Hindenburg (1975)

Poster: Winnie the Pooh Enters The Hindenburg

Winnie the Pooh Enters The Hindenburg is an upcoming film to be made by Billy2009. It will appear on Google Drive in 6-1-2015.


Kathie Rauch (Ruth Schudson) from Milwaukee, Wisconsin sends a letter to the German Embassy in Washington, D.C.claiming the Hindenburg zeppelin will explode after flying over New York. In the meantime, Luftwaffe Colonel Franz Ritter (George C. Scott) boards with the intention of protecting the Hindenburg as various threats have been made to down the airship, which some see as a symbol of Nazi Germany.

Ritter is assisted by a Nazi government official, SS/Gestapo Hauptsturmführer Martin Vogel (Roy Thinnes), who poses as an "official photographer" of the Hindenburg. However, both operate independently in investigating the background of all passengers and crew on the voyage. Ritter has reason to suspect everyone, even his old friend, Countess Ursula von Reugen (Anne Bancroft), whose Baltic estate in Peenemunde had been taken over by the Nazis and appears to be escaping Germany to visit her daughter in Boston.

Other prime suspects include card sharks Emilio Pajetta (Burgess Meredith) and Major Napier (Rene Auberjonois), Edward Douglas (Gig Young), a suspicious German-American ad executive, as well as several crew members and even the Hindenburg captains Pruss (Charles Durning) and Lehmann (Richard A. Dysart). Many possible clues turn out to be red herrings, such as Joe Spah (Robert Clary) sketching the ship's interior as an idea for a Vaudeville show and mysterious names which later turned out to be the name of race horses on board the Queen Mary (where Douglas' competitor is travelling).

As the Hindenburg makes its way to Lakehurst Naval Air Station, events conspire against Ritter and Vogel. They soon suspect the rigger Karl Boerth (William Atherton), a former Hitler Youth leader who has become disillusioned with the Nazis. Ritter attempts to arrest him but he resists and requests help from Ritter, who sympathizes with him because his son was killed in an accident a year before while in the Hitler Youth. Ritter later receives news that Boerth's girlfriend, Freda Halle (Lisa Pera), was killed while trying to escape arrest as the Hindenburg crossed the Atlantic. Boerth, upon hearing the news of Halle's death, plans to commit suicide by staying aboard the airship as the bomb goes off, to show that there is a resistance against the Nazi party. Ritter reluctantly agrees with Boerth to set the bomb to 7:30, when the airship should have landed and passengers disembarked, saying an explosion in flight is the "last thing he wants".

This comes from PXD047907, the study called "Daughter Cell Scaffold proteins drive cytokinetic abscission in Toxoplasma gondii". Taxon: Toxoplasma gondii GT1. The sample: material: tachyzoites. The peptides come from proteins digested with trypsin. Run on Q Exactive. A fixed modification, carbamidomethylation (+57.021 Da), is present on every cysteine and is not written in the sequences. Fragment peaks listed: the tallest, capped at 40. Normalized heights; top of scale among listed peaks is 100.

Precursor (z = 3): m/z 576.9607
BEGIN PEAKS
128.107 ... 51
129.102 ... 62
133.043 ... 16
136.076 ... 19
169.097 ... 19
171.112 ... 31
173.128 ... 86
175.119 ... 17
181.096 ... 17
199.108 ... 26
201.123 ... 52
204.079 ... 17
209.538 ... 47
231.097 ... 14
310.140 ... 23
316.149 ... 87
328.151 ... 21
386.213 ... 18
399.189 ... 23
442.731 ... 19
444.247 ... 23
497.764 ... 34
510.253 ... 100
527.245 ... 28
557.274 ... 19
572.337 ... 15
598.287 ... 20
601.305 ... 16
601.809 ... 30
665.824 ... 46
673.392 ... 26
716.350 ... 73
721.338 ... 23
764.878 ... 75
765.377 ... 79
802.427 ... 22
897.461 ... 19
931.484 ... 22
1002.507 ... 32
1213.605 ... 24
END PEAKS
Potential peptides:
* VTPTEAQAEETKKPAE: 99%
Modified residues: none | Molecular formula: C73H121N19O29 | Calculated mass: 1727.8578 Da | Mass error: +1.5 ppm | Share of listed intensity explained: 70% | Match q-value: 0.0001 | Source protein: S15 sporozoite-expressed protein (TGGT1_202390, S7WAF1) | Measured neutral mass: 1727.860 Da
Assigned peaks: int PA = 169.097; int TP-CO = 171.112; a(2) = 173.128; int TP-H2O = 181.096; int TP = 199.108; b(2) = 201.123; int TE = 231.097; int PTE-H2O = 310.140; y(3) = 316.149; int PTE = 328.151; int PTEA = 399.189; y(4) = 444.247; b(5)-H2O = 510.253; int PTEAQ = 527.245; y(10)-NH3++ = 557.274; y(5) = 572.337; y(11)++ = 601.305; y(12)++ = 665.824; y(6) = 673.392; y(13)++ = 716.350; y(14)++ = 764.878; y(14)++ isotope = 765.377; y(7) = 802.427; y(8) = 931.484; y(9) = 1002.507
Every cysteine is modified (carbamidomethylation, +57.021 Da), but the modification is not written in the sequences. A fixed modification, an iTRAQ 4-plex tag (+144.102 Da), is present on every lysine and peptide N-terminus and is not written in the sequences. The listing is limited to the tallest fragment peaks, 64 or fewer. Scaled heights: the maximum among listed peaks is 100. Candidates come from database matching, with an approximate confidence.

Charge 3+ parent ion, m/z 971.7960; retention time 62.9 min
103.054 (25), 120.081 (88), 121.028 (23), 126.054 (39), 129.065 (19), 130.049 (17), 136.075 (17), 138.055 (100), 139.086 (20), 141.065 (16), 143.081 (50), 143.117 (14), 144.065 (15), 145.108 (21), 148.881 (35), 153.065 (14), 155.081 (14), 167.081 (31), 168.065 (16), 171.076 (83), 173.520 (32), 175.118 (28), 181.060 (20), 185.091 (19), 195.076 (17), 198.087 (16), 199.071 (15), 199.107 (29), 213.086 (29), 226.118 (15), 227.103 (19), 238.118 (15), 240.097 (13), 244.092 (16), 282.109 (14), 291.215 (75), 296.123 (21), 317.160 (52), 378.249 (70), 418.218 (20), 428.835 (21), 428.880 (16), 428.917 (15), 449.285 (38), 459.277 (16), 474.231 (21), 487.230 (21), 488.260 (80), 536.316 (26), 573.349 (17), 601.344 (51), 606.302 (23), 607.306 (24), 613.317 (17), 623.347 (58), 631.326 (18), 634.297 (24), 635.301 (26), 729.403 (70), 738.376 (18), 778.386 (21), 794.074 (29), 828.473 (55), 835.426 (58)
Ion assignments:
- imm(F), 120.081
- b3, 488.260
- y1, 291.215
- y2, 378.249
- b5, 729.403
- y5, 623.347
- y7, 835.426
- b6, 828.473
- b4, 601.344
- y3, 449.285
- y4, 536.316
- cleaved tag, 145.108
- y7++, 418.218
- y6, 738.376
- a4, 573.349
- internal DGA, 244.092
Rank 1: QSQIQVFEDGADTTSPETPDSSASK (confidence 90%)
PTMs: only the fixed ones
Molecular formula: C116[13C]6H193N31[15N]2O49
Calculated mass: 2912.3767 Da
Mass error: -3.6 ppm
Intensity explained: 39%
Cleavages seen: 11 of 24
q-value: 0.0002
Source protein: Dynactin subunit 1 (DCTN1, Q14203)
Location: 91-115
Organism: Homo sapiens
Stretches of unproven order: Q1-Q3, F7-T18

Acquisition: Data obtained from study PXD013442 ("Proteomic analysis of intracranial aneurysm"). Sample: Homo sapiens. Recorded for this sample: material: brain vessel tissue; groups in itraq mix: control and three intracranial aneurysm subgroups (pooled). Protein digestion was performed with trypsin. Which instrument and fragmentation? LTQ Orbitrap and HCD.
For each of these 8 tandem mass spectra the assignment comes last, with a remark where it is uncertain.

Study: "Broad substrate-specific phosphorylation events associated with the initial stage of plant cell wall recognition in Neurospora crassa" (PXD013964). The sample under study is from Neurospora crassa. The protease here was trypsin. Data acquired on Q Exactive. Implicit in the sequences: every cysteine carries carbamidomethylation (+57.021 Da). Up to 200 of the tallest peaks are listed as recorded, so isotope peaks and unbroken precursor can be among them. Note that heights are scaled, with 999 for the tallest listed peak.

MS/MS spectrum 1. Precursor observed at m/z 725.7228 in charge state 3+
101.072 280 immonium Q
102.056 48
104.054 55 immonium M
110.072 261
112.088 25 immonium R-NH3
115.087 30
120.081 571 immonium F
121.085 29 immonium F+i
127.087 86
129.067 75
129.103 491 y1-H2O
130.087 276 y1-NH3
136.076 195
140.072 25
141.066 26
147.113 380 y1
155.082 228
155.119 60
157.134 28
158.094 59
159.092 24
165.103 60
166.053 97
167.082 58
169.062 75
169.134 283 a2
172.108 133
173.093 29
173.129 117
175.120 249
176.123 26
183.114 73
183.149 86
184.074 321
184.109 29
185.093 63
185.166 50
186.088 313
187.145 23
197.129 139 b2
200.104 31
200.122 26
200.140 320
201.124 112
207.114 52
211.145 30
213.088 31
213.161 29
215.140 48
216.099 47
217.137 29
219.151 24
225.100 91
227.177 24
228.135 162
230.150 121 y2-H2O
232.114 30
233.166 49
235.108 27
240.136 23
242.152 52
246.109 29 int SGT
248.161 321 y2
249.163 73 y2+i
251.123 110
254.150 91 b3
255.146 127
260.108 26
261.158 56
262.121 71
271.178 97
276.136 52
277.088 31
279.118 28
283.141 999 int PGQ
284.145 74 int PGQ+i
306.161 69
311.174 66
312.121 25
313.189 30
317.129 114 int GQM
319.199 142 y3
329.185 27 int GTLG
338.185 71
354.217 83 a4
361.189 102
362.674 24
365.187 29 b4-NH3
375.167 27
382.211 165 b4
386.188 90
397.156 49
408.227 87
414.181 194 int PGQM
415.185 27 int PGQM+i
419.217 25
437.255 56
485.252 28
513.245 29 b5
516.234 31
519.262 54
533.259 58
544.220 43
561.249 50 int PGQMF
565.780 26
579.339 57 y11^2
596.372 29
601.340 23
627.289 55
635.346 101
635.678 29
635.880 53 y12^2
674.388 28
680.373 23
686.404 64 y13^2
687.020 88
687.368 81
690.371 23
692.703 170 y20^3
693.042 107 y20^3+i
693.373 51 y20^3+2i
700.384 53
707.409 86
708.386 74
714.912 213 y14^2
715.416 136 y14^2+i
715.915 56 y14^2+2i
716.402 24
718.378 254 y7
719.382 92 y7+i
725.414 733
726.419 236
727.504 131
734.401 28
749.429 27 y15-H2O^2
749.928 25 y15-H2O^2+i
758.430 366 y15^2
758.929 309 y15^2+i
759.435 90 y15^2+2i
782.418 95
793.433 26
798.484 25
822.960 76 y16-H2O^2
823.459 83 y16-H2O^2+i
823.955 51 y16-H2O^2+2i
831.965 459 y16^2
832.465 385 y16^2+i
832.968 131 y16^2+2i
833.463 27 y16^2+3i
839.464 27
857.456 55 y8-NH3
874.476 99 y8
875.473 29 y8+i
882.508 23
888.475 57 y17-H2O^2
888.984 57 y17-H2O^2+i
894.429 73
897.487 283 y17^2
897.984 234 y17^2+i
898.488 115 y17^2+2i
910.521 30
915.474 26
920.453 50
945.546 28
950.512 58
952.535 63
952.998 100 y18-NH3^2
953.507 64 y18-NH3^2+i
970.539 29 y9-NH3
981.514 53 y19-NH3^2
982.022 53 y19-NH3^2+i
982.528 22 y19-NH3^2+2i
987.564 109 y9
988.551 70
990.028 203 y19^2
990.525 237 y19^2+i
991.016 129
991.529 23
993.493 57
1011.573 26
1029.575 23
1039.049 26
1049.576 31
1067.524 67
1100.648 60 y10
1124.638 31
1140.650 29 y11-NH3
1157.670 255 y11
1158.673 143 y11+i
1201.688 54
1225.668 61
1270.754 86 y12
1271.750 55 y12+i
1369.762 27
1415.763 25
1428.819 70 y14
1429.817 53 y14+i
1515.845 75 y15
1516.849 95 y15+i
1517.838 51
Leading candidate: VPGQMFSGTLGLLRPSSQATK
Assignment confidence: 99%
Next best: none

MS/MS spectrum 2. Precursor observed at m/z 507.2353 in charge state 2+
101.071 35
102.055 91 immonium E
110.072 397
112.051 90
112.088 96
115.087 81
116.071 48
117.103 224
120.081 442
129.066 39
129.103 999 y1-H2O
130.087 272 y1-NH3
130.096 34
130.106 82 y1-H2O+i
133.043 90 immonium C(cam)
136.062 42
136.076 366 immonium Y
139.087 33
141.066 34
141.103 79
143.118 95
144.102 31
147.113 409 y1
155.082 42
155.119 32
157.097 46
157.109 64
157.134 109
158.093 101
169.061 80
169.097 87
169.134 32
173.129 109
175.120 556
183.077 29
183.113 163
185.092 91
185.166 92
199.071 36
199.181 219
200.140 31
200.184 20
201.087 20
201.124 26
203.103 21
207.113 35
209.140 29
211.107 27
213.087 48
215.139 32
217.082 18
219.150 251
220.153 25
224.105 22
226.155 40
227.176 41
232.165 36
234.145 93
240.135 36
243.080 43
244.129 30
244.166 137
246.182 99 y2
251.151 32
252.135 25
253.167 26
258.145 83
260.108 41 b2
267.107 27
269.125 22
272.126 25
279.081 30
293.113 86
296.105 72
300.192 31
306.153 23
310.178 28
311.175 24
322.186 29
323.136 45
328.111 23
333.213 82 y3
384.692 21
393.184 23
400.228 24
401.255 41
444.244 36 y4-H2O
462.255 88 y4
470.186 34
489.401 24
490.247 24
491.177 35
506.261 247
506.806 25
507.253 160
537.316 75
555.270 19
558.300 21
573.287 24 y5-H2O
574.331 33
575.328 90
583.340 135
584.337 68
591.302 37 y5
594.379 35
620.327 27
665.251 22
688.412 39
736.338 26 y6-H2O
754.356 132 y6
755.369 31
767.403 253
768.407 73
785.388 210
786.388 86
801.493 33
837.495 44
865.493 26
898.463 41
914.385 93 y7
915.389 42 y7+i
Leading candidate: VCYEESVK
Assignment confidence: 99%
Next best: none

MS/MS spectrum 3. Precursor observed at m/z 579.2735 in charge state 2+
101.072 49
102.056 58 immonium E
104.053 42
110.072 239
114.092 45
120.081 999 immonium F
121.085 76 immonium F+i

While setting up the bomb, Boerth drops the knife part which is recovered by a crew member. To cover up the loss of his knife, Boerth steals a knife from fellow rigger Ludwig Knorr. Vogel starts to work behind Ritter's back, arresting Boerth and confiscating the Countess's passport.

As the airship approaches Lakehurst Naval Air Station at 7:00, Ritter now realizes the landing has been delayed and searches for Boerth to ask where the bomb is. Vogel is caught by Ritter in the cargo bay torturing Boerth and gets into a fight with Ritter and is knocked unconscious. An injured Boerth tells Ritter the bomb is in the repair patch of gas cell 4. Ritter attempts to defuse the bomb, but is distracted by a now-awakened Vogel and is unable to do so in time. The bomb explodes, killing Ritter instantly and sending Vogel flying down the walkway. Vogel survives, being carried by ground crewmen. Boerth was injured from being tortured by Vogel and dies of his burns, but manages to set the Channing's dog free before the ship crashes to the ground.

At this point, the film changes to monochrome in order to match up with the newsreel footage of the disaster. Passengers and crew struggle to survive the fire. The disaster scene ends when the camera pans over wreckage, towards a strip of burning fabric that says "Hindenburg" on it. The following day, with the fire cleared, a short list of some of the passengers and crew who died or survived (this includes fictionalized characters) is described briefly, while the wreckage is examined for the inquiry before being cleaned up.

The story ends with a tribute to Herbert Morrison's radio commentary, with the memorable quotation, "Oh, the humanity!" as the Hindenburg flies once again, only to disappear again in the clouds.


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